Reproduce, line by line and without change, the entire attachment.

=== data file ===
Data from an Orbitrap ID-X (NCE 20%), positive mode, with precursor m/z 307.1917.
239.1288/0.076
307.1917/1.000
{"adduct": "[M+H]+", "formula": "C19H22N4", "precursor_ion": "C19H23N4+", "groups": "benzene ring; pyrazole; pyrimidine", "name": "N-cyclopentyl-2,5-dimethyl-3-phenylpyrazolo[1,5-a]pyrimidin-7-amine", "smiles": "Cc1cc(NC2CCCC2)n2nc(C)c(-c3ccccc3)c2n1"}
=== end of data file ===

Data from an Orbitrap ID-X (NCE 20%), positive mode, with precursor m/z 307.1917.
239.1288/0.076
307.1917/1.000
{"adduct": "[M+H]+", "formula": "C19H22N4", "precursor_ion": "C19H23N4+", "groups": "benzene ring; pyrazole; pyrimidine", "name": "N-cyclopentyl-2,5-dimethyl-3-phenylpyrazolo[1,5-a]pyrimidin-7-amine", "smiles": "Cc1cc(NC2CCCC2)n2nc(C)c(-c3ccccc3)c2n1"}